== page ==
By Thomas J. McGuire
(Tom McGuire having lived and worked in Alaska since 1976 is deeply committed to protecting Alaska’s pristine wilderness and coastlines. Tom spent thirty-eight of those years in the oil well drilling business with extensive field experience on drilling rigs including the last ten of those years as a directional driller for Halliburton Energy Services and then Schlumberger Technical Corporation. This article was submitted as part of a letter to U.S. government agency and congressional officials in July 2017. As a respected friend and advisor to the Lawrence Anthony Earth Organization, we have published his submission here.)
Imagine turning on your TV and seeing something similar to what we saw when the Exxon Valdez struck Bligh Reef in 1989 spilling Eleven Million Gallons of oil into Prince William Sound, one of the most pristine environments on Earth! You may know the rest of that story, which could prove trivial compared to a potential disaster in our future, like the Deep Water Horizon in the Gulf of Mexico.
Imagine an oil Rig in Alaskan waters blowing out and spilling 201,000,000 gallons (5 Million barrels) of oil. As the Rig disintegrated and sank, we received the news that there were eleven employees killed.
Imagine every day, as the news broke out, being informed that the Oil Company was doing its best to contain and mitigate the spill. They were flying airplanes overhead and had sprayed and dumped at least 2,000,000 gallons (48,000 Barrels) of a dispersant called Corexit 9500 and Corexit 9527 onto the water. A percentage of the spill was contained, burning off and sending a dark, thick cloud over the city of Kenai and north to Anchorage and into the Matanuska Valley.
Imagine people on the Kenai Peninsula and throughout Alaska protesting in front of the Oil Company’s building. They were claiming that the dispersants the Company was using contained 57 different kinds of chemicals. One resident revealed the MSDS (Material Safety Data Sheets) for Corexit 9500 and Corexit 9527 that stated clearly:
“DO NOT CONTAMINATE SURFACE WATERS WITH THIS PRODUCT.”
They claimed that Corexit 9527 contained a toxic solvent called 2-BTE (2-butoxyethanol) and Corexit 9500 contained propylene glycol, toxic to people and a known animal carcinogen.
Imagine a group of engineers calculating the combination of Hydrocarbons and Corexit 9500 to be increasing the toxicity of the spill by a factor of 10x or greater! Imagine Regulators calling for more studies, stating that “effects are still uncertain and a better understanding is still needed.”
Imagine the confusion and anger from the Native and Fishing Communities that would persist if the Environmental Protection Agency, Coast Guard, and NOAA stated that “25 percent dispersed and burned off of the spill would be good enough, and that nature would take care of the rest.”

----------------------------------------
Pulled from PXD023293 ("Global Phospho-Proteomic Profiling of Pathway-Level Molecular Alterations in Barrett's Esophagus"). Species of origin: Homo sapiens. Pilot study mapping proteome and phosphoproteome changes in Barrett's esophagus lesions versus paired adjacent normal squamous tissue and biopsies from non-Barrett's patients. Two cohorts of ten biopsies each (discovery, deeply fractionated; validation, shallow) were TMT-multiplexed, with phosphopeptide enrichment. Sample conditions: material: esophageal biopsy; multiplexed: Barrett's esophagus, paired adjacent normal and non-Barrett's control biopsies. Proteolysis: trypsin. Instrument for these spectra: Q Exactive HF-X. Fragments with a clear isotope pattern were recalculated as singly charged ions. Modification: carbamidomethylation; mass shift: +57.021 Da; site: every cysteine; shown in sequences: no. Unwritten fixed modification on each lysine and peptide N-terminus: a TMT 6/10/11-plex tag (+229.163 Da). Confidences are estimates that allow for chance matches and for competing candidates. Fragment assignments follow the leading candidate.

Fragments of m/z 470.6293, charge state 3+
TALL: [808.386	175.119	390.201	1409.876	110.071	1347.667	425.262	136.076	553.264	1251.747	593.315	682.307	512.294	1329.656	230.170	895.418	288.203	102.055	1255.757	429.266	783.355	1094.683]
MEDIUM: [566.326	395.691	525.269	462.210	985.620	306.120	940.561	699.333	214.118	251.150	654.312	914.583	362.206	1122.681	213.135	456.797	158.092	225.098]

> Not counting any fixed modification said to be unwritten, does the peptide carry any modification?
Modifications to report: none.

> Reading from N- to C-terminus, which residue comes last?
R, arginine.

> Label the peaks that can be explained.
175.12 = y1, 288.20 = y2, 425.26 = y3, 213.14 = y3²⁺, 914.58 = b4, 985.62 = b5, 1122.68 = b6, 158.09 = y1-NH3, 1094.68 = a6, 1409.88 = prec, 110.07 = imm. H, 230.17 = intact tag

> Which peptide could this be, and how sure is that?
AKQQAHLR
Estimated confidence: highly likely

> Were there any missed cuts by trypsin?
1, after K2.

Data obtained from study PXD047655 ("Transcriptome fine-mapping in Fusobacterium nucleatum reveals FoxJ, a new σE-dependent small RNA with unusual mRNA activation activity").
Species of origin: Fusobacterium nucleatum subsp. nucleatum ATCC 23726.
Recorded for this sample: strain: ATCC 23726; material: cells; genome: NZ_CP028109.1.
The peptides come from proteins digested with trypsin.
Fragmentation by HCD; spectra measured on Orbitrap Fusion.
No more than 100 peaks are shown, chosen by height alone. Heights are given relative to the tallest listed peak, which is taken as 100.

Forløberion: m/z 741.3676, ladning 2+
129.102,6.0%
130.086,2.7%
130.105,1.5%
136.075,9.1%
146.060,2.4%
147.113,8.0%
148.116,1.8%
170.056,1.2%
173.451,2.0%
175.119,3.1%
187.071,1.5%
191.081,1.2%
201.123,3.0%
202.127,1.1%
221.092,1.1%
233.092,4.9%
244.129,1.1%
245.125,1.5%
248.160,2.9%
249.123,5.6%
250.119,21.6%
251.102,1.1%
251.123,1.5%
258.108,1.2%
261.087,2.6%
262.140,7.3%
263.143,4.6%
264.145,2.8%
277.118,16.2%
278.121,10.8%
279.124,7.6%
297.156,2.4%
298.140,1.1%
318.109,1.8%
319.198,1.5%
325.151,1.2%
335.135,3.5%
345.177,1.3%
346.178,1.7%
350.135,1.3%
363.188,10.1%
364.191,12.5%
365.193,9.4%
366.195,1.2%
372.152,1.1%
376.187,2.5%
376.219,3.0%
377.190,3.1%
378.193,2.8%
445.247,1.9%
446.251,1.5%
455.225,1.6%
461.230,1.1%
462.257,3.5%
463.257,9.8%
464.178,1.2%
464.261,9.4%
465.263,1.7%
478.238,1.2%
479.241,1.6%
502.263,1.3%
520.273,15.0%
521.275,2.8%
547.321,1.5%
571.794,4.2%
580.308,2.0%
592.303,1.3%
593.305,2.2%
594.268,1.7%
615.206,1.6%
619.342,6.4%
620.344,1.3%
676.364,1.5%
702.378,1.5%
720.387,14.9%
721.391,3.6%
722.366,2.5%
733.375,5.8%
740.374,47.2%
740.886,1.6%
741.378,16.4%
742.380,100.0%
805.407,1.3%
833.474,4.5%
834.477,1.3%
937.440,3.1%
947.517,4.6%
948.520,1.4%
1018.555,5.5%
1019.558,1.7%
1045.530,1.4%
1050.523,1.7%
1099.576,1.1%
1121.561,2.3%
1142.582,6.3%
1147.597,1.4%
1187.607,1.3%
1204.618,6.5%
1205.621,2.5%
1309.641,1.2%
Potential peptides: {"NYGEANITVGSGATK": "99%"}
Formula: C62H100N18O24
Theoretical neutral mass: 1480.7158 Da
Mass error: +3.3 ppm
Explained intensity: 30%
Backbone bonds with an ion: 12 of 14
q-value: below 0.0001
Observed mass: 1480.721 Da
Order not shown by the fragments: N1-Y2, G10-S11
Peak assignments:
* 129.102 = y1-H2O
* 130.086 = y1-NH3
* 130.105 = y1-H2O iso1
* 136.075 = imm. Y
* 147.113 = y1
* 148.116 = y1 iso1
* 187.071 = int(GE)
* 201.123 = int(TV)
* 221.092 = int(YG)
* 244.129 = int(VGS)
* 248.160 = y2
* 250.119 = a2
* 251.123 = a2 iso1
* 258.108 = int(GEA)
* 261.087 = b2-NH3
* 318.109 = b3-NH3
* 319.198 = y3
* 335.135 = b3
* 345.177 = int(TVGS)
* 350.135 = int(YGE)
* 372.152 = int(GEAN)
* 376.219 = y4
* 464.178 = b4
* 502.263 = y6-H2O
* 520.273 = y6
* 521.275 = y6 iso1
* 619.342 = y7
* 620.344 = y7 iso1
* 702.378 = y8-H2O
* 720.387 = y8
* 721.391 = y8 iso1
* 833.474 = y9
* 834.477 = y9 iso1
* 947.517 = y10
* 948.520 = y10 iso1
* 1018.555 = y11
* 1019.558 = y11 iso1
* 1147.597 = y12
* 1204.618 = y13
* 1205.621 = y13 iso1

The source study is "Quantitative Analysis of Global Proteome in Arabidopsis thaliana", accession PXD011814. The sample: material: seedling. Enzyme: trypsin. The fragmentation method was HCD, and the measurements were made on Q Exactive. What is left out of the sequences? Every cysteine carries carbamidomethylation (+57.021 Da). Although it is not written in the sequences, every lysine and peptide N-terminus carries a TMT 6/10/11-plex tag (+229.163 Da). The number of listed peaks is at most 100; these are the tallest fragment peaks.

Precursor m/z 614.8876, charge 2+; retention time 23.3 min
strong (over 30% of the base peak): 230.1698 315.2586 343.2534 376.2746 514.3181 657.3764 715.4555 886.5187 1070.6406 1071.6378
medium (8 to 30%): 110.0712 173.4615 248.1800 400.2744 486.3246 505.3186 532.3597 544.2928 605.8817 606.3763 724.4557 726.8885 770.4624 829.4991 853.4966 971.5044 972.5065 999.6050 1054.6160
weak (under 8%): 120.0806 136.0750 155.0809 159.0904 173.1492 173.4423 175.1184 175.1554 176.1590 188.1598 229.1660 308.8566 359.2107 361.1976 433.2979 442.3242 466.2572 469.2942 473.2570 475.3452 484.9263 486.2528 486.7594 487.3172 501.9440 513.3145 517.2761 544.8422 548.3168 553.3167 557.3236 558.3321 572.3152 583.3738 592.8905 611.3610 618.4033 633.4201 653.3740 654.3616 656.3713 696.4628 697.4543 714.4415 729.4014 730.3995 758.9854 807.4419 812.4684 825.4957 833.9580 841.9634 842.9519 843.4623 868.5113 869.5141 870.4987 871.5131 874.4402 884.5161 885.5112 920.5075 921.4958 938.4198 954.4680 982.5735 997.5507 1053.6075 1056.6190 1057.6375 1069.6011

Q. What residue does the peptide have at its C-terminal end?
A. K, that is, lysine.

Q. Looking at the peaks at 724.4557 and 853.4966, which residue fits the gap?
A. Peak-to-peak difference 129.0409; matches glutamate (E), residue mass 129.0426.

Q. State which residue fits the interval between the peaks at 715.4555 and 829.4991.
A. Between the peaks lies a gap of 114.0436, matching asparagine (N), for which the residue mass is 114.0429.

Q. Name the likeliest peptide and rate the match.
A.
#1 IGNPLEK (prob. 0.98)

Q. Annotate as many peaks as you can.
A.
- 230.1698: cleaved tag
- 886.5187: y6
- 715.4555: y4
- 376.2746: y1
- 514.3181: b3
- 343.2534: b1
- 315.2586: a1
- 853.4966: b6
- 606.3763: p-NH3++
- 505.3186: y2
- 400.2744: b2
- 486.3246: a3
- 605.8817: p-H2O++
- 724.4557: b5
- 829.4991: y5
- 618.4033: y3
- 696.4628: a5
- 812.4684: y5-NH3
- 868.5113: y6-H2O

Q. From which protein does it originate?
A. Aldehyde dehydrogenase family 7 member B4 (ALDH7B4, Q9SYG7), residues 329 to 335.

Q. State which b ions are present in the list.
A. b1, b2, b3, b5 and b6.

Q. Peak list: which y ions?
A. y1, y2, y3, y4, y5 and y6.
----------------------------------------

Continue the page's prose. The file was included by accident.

Imagine the Governor putting a hold on all Commercial and Sports fishing in Southeast Alaska until further study could be completed on just how toxic the spill could be. Imagine the Environmental Protection Agency stating, “This investigation could take years to finish.”
Imagine the Medical Communities in Alaska being swamped with residents and cleanup workers who were plagued with breathing problems, coughing, headaches, memory loss, fatigue, rashes, gastrointestinal problems and cancer.
Imagine discovering that the Oil Company tried to use a Non-toxic bioremediation process that could have completely mitigated the spill for a fraction of the cost that was incurred, but were stopped and directed to use a toxic dispersant because of the bureaucratic barriers that have been unchanged since the Exxon Valdez struck Bligh Reef in 1989!
Twenty eight years have passed with no change? Would your heart be breaking?
Imagine changing the course of history, working together; conservative and liberal thinkers, for the mutual benefit of the Alaskan environment, native residents, and business development.
Imagine supporting Alaska’s drilling industry, enabling them to save millions, if not billions for cleanup costs, if it was necessary? Imagine being able to completely mitigate an oil spill (100%) without the use of toxic dispersants!
Imagine if we could remove the bureaucratic barriers that are preventing the official cleanup crews from using bioremediation techniques.
Could our Alaskan Regional Response Team take a stand and change history?
Imagine the National Response Team making the right decision, for all Alaskans, to discontinue pre-authorization for the use of dispersants in Alaskan waters and then implementing bioremediation techniques that would prevent any future disasters from destroying our pristine environment.
Finally, the attached document entitled Oil Spill Comparative Analysis provides the details for cost savings through effective oil spill response and could be the means for all concerned to implement the changes for Alaska’s environment and safe development.
Download complete analysis and related documents here: